Chief Justice: Family courts in ‘crisis’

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Retiring Lord Thomas says something must be done on public law cases

The outgoing Lord Chief Justice has warned politicians that rising numbers of cases on taking children into care or adoption has caused a crisis situation for the family courts.

Lord Thomas, who retires on 1 October, said in his annual report to parliament that public law applications in the family courts went up around 20% in both 2015 and 2016 — and are still on the increase. He said:

This rise in caseload comes at a time of static judicial resources. The President of the Family Division has described the situation as a crisis, a view with which the Lord Chief Justice concurs.

Sir James Munby said last year that the system was facing a “clear and imminent crisis”. Last month, the top judge also spoke out about the “massive challenge” in private family law, where “the typical litigant now has no legal representation”.

Lord Thomas mentioned a variety of possible solutions to the inexorable rise in care and adoption applications.

They include settlement conferences — discussions between parents and authorities overseen by a judge — which have proved controversial among family lawyers. Settlement conferences are seen as slanted towards “splitting children from their parents”, as Mrs Justice Pauffley put it at a Family Justice Council debate last December.

In his report to parliament, Lord Thomas also noted that “the judiciary has had to defend its independence” in the past year, which will be taken as a reference to the Daily Mail’s infamous “Enemies of the People” front page. He went on to say that “much more needs to be done in terms of deepening the understanding of the centrality of justice and the rule of law among the public, as well as public servants and politicians working in the executive and legislative branches”.

Sir Ian Burnett will take over as Lord Chief Justice next month, becoming the youngest occupant of the role in half a century.

Read Lord Thomas’ report in full below:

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Not Amused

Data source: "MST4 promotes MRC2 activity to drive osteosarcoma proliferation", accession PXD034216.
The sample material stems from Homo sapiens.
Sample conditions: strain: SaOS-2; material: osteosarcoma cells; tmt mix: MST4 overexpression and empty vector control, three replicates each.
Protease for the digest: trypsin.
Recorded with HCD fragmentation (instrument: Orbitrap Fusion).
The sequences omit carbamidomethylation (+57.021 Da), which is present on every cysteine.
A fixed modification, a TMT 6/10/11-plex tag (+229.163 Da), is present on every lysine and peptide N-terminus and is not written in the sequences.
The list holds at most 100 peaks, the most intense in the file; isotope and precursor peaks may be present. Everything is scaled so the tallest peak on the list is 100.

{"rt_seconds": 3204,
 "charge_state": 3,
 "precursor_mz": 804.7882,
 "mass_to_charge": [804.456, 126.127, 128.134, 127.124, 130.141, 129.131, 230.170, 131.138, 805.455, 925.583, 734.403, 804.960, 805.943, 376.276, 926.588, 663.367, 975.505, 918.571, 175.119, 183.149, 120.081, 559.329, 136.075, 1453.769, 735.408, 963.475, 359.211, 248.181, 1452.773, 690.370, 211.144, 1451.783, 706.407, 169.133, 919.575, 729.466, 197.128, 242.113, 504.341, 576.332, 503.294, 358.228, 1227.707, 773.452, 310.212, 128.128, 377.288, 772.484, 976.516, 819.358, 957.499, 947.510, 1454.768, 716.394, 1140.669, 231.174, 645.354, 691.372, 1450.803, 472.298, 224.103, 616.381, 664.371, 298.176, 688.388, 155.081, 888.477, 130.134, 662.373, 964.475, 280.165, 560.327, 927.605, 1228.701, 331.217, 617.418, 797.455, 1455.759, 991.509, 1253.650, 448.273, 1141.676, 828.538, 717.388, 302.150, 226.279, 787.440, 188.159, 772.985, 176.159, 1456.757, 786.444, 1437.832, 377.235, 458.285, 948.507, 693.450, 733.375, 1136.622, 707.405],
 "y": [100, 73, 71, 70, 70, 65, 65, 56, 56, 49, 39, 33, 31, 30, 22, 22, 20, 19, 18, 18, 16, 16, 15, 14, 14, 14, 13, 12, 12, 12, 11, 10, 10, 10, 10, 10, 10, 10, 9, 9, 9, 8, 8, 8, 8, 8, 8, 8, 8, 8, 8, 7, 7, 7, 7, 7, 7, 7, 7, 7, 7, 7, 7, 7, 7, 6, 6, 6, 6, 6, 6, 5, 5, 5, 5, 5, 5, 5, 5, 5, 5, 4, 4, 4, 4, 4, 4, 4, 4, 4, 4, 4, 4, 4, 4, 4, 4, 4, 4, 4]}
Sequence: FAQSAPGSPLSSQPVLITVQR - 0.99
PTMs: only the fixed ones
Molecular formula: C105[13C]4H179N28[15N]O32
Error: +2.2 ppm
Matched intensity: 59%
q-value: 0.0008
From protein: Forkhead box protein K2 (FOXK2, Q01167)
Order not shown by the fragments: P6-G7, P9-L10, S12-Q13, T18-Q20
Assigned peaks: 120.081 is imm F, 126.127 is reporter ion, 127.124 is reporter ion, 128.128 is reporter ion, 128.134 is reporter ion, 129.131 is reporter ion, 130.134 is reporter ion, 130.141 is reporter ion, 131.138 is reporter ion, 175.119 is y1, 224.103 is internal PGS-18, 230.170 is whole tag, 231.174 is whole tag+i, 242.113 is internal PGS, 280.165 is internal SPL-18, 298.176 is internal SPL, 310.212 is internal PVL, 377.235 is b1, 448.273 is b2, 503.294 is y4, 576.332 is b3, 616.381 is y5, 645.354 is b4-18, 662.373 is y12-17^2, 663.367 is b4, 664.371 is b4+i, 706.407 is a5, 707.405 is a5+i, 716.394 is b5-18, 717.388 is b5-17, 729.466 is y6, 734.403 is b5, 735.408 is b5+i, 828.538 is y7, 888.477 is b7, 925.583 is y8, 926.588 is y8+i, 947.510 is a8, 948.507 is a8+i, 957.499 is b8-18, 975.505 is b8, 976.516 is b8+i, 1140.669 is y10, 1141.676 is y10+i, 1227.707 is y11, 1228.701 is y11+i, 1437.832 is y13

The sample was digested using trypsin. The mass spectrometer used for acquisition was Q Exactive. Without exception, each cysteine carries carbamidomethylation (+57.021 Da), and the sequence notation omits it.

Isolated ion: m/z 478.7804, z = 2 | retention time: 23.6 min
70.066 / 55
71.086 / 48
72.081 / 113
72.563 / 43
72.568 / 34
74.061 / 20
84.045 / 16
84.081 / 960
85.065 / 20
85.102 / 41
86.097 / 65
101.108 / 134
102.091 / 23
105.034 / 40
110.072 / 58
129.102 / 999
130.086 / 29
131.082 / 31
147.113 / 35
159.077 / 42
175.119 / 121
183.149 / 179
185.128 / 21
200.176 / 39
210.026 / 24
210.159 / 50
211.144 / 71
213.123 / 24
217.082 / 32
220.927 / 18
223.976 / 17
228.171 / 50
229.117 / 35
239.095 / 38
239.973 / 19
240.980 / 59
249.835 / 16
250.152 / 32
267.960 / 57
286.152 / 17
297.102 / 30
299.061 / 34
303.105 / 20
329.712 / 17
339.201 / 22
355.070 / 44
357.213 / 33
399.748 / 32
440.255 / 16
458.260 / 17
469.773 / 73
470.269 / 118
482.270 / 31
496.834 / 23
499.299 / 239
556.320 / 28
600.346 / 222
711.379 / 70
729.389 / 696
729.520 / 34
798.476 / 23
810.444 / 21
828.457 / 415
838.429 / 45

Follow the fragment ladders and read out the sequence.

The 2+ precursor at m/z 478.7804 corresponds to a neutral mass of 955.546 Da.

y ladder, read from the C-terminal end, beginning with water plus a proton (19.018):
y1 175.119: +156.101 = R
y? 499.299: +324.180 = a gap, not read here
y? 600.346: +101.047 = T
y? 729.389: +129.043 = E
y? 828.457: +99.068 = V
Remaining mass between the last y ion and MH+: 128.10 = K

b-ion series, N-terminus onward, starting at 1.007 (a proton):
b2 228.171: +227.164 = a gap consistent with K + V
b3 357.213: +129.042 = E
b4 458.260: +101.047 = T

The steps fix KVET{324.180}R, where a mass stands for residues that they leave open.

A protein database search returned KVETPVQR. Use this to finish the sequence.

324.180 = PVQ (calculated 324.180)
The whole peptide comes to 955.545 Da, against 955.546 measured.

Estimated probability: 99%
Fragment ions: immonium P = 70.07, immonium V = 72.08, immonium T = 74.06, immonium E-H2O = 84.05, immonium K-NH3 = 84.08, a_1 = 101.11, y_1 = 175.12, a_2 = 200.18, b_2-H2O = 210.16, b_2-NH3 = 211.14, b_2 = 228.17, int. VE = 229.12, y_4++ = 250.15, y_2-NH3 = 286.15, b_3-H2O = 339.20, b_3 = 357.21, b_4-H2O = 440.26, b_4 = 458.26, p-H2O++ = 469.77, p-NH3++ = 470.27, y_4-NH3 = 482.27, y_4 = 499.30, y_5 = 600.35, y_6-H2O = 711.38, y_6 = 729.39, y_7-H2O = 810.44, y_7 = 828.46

Family Justice in the UK suffers from the fact that it has become a wholly alien and wholly unaccountable echo chamber.

Courts sit in secret. Few, if any, case law is published. Decisions are arbitrary and based either upon individual prejudice or institutional prejudice. Reform by parliament is rejected or watered down. Procedural rules, made by judges not by parliament, act to keep litigants away from access to justice.

Family lawyers and Family judges need to start admitting they have a problem and working with outside forces to find a solution. The small, entirely self referencing, clique of the current Family Courts is rotten to the core.



NA! Where have you been?

The comments have been overrun recently by left-wing know-nothings. Speak your wisdom here often and help us combat this Corbynite plague.


The Bar Necessities

So many misconceptions. Family courts don’t sit in ‘secret’, they sit in private. The distinction is meaningful: accredited media representatives have the right to attend hearings and can report on what they see and hear (subject to rules about identifying the parties and in particular any children). In the High Court, some cases are heard in open court and parties can be named.

The criticism of the extent to which case law is published seem disconnected from reality. The Family Division and Family Court published to Bailii at a similar rate to the other divisions. There are far more Family Court (Circuit Judge and below) decisions on Bailii than there are County Court decisions at the same level. Decisions of district judges are not being published at any level, regardless of whether sitting in family or civil.

There have been no meaningful attempts to ‘reform’ family law in the last 25 years. The odd bit of tweaking, yes, but certainly no root and branch reform. It was Parliament that watered down the most recent bit of tweaking about the ‘presumption of joint parental involvement’ with the result that the new statutory language did no more than codify the pre-existing jurisprudence. The FPR are very similar to the CPR: the only provision limiting access to justice is the requirement that applicants attend a meeting about mediation, but that is a creature of statute (s10 of the Children and Families Act 2014 ) not the rules.

There is, I would entirely agree, a problem about the extent to which different judges (and, god help us, magistrates ) take a different approaches based on personal opinions. I think this is probably more true in cases concerning children then money. I have particular complaint attitude towards allegations of domestic violence is in my view, not adequately focussed on managing and controlling risk, but tends to simply assume an unmanageable risk. There is excessive deference to social workers wanting to remove children. There is a lack of appreciation for shared parenting.